Zac Posen is in on “Project Runway” — he’ll be the new featured judge, filling the chair Michael Kors sat in for the show’s first 10 seasons.
“This was an amazing opportunity,” Posen said. “I hope I’m here to give a new perspective to the designers.”
Kors isn’t “out” — as host Heidi Klum likes to say to the fashion-design contestants who get the boot on the granddaddy of fashion reality TV shows. His schedule didn’t allow a commitment, but he will come back as a guest judge for the season finale, according to a statement for Lifetime TV.
Posen said he learned from Kors. “When I was a guest judge, I saw he was always a generous, warm mentor.”
Posen’s best skill to offer the contestants is his sharp eye, he said. Craft and construction are among his passions, he explained, so nothing gets past him there.
It’s Klum’s role in the new lineup to bring the voiceof the woman who might be the eventual customer. Nina Garcia, the fashion director at Marie Claire, has her editorial eye, and Posen analyzes the specifics of the design, he said.
Posen, however, also sounded a little jealous of Tim Gunn, who has the part of trusted adviser. “I wanted to be behind the scenes with Tim. … I was seeing the clothes on the runway, but Tim had all the background interaction.”
The silver lining? Posen said he’ll appreciate a little more what the stylists, editors and retailers are looking for as they sit in the front row for his own catwalk shows, which last season drew much attention for a model lineup that included Naomi Campbell, Coco Rocha and Karolina Kurkova — a threesome getting their own TV reality show this winter called “The Face” on the Oxygen network.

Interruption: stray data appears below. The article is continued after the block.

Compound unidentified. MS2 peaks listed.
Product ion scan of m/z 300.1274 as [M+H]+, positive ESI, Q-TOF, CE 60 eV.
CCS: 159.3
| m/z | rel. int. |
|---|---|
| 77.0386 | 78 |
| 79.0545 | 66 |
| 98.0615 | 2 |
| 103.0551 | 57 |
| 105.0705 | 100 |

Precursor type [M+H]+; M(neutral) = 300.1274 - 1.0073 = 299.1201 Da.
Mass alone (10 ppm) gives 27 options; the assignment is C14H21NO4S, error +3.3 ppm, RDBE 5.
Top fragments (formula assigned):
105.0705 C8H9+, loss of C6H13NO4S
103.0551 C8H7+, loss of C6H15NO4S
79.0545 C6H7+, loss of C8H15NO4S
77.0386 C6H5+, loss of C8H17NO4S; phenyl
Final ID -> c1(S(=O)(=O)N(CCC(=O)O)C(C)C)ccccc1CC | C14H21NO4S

Another twist to the revamped “Project Runway,” in which the winner gets $100,000 to start their own brand, is that the contestants compete as teams instead of individuals.
“You can imagine the designers’ reactions when we first told them,” Klum, an executive producer, said, “but it resulted in some really interesting conflicts and partnerships. And that is how designers work in the real world — they do have to work on teams and manage teams — you get to understand their personalities more.”
Posen said he aims to be a collaborative player and appreciates what everyone else at his company does, although he is the starting and stopping point of each look that bears his label.
He’ll be at the studio solo next week over the holidays, sketching and draping fabric with the music “thumping”: It’s one of the most wonderful times of the year, he said.
The “Project Runway” season starts Jan. 24.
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